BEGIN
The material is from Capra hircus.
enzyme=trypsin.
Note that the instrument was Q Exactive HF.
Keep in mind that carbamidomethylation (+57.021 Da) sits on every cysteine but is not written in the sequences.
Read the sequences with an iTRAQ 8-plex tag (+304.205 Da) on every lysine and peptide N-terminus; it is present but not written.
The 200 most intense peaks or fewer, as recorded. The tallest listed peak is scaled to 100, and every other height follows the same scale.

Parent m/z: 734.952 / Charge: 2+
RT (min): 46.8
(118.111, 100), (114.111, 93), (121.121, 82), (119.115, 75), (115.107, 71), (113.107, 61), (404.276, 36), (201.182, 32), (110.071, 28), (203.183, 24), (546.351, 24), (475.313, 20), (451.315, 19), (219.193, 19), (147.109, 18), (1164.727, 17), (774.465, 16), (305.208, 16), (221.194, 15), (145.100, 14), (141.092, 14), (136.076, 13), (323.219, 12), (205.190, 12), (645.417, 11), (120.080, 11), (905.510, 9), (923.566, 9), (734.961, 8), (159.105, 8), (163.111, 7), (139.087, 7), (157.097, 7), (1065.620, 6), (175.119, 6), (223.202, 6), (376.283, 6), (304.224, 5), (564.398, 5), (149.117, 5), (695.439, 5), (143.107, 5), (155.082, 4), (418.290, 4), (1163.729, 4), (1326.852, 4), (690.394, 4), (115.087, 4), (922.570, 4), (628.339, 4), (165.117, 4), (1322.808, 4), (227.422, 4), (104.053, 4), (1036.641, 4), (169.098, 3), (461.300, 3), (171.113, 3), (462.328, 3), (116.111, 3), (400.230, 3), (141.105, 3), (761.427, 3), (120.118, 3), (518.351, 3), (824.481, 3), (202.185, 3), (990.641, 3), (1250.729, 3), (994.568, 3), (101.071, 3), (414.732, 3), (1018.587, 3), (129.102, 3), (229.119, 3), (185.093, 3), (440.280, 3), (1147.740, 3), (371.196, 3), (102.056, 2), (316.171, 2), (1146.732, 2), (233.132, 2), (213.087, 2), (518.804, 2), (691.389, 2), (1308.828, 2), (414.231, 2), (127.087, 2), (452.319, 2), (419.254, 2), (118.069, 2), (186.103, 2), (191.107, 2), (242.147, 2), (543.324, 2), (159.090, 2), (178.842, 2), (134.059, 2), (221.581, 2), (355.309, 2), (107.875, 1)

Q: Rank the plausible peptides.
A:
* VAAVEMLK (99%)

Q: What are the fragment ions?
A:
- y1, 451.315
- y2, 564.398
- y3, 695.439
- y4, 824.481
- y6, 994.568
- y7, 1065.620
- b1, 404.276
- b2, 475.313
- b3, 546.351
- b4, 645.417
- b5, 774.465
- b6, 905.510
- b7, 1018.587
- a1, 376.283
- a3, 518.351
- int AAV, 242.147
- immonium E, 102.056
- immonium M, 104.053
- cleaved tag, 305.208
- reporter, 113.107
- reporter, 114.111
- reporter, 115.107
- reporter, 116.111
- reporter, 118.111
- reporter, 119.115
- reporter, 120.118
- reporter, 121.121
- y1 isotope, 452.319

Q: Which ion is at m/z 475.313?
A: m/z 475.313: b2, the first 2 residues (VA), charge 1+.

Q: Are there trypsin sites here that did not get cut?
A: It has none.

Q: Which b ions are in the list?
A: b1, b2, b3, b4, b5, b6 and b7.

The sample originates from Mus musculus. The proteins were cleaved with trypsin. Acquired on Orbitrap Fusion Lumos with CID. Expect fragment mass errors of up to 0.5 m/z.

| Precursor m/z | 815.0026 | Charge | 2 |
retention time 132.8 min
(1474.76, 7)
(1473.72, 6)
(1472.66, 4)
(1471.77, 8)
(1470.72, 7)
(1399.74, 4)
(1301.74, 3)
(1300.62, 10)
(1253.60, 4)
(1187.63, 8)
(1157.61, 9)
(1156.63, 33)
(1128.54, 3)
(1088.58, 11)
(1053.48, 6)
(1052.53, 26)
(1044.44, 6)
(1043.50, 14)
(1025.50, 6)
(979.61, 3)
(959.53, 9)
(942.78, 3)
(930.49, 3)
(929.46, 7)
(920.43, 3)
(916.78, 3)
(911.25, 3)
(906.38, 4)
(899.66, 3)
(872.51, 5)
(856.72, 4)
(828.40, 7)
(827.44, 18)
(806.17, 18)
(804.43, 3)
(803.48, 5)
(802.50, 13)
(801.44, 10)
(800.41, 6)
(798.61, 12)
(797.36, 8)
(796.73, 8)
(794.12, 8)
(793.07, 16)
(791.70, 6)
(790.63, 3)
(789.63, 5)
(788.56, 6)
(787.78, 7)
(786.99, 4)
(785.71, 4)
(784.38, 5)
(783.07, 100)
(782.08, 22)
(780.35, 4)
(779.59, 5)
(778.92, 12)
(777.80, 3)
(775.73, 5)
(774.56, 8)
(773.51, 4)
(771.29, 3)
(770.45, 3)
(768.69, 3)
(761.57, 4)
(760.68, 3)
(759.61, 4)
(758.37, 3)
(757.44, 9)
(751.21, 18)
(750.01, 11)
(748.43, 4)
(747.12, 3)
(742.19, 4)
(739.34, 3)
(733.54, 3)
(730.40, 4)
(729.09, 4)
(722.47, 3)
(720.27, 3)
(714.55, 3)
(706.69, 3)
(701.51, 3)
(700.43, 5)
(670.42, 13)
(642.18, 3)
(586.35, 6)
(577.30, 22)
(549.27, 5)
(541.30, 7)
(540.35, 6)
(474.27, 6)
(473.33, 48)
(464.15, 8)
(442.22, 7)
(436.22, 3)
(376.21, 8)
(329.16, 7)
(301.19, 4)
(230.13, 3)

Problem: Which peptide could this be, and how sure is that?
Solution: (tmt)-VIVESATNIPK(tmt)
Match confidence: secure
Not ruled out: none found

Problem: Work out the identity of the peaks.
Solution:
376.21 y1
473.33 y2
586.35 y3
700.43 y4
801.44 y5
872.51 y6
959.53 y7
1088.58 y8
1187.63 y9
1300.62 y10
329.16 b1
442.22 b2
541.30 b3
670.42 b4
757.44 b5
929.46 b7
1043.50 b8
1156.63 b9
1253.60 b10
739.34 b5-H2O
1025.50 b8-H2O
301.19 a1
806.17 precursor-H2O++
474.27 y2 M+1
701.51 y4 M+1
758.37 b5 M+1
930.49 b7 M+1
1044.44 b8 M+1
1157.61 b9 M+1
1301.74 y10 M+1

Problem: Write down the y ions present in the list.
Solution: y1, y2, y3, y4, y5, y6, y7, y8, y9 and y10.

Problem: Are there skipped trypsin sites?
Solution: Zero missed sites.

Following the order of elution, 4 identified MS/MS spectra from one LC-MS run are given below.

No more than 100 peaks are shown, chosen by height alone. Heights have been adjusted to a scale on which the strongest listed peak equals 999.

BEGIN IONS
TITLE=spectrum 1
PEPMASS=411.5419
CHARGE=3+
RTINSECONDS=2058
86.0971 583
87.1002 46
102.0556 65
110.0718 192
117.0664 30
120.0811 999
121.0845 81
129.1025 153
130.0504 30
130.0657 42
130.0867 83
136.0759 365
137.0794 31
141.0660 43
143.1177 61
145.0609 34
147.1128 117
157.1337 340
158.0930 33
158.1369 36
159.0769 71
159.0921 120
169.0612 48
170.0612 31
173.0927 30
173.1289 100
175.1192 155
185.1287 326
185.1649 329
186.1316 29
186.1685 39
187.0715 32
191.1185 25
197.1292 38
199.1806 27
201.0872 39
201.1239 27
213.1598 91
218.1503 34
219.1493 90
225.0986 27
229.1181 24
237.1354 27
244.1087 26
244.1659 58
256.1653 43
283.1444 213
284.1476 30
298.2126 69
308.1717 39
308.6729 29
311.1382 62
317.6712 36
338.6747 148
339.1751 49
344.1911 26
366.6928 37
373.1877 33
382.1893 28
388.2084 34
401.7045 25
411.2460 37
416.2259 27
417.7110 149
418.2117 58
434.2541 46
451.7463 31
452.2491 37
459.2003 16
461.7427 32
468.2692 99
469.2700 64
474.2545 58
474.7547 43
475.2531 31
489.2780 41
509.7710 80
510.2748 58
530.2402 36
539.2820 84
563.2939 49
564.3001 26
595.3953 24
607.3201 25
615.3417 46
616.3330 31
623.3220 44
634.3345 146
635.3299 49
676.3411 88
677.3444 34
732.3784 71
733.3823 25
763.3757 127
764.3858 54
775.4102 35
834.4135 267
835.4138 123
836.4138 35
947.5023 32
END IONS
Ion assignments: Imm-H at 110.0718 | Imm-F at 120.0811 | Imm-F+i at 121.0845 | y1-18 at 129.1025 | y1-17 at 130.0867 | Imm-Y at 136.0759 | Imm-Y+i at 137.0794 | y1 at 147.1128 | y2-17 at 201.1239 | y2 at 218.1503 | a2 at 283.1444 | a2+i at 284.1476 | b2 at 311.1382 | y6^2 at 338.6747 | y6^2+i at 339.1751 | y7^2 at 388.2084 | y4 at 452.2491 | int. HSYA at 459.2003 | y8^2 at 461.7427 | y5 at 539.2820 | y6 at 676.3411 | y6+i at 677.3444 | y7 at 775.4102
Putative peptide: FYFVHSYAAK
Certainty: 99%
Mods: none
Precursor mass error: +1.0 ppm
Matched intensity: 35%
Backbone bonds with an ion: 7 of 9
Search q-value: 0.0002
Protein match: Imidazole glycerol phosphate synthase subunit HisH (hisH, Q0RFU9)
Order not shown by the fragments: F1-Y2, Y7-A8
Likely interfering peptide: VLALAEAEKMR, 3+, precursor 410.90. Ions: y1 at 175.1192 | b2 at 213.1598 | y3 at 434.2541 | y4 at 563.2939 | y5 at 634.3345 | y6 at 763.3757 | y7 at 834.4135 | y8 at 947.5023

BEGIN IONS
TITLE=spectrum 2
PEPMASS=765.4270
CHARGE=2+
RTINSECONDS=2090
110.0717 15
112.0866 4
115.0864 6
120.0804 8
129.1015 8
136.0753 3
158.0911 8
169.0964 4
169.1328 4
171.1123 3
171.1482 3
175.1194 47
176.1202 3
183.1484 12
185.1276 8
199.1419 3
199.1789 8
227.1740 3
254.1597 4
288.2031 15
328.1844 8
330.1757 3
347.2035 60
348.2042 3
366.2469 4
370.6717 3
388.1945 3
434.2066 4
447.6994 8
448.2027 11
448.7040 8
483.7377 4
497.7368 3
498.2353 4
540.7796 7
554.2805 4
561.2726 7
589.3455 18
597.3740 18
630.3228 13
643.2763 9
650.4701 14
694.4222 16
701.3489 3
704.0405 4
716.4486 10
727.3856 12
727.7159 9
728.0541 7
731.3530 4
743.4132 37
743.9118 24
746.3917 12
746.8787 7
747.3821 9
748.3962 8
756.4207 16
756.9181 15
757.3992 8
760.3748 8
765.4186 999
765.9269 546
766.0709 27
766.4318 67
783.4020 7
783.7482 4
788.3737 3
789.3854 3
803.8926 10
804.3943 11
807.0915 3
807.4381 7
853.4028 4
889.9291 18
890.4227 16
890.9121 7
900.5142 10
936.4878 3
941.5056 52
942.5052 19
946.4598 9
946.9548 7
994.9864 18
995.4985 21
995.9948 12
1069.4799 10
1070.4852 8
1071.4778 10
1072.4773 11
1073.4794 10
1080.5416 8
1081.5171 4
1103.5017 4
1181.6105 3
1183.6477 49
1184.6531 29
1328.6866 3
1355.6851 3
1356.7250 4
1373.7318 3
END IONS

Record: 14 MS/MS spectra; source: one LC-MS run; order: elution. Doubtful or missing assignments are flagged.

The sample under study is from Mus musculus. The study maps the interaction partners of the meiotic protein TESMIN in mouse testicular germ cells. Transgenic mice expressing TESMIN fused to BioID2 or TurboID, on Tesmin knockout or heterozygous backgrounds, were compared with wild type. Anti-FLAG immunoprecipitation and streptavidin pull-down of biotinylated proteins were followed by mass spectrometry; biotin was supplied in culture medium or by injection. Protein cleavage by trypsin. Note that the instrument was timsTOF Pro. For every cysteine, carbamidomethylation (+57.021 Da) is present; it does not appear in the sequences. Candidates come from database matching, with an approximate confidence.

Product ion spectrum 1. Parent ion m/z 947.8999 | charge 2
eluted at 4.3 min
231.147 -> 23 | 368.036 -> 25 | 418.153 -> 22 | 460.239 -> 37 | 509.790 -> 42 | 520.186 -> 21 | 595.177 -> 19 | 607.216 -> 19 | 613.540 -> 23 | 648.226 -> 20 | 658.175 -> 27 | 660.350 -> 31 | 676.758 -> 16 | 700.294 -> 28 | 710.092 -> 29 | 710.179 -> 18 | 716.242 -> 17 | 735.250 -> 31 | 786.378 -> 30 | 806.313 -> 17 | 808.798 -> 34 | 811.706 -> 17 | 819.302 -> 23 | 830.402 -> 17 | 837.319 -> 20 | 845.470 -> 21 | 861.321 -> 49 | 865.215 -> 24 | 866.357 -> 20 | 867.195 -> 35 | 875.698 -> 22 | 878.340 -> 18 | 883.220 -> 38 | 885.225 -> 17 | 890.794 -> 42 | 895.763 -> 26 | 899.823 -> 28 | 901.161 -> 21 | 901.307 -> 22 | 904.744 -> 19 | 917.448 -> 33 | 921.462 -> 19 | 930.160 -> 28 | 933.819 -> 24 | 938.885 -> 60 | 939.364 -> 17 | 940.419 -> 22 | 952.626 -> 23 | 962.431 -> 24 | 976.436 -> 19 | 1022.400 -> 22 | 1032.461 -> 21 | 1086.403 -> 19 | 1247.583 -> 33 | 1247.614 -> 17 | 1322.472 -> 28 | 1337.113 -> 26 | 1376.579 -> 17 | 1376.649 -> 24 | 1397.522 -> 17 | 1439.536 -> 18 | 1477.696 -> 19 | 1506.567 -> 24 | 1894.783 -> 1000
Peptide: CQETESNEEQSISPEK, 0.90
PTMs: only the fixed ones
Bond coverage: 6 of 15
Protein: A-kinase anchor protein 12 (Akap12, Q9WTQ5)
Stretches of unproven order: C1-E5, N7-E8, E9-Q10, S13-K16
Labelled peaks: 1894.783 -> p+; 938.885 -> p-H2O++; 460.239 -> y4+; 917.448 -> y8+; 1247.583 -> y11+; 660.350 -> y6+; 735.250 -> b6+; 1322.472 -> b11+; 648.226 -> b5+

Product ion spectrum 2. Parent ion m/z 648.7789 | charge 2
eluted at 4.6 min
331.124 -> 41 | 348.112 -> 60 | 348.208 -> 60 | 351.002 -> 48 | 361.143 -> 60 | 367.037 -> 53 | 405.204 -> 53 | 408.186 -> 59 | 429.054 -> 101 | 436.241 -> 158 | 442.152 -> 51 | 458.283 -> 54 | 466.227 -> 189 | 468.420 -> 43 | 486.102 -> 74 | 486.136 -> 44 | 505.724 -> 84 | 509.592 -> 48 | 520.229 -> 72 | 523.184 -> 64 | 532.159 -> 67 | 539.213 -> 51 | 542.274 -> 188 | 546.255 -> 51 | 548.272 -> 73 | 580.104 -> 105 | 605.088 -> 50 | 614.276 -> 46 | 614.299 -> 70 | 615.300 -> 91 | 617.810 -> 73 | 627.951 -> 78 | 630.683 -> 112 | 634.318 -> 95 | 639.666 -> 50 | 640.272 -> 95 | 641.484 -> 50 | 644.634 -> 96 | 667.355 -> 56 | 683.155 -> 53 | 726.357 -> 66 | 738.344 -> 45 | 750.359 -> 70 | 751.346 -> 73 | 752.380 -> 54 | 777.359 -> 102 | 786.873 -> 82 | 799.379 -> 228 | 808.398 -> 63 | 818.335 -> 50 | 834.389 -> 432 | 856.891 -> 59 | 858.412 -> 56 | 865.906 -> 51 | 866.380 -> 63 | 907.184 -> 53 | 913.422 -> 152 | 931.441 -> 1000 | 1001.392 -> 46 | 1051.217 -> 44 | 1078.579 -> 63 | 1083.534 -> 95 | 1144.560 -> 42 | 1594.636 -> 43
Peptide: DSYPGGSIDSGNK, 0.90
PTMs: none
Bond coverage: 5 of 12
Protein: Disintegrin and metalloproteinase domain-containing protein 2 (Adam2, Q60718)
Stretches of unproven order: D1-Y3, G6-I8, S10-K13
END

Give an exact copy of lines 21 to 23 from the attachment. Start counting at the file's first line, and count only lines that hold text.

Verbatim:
- b1, 404.276
- b2, 475.313
- b3, 546.351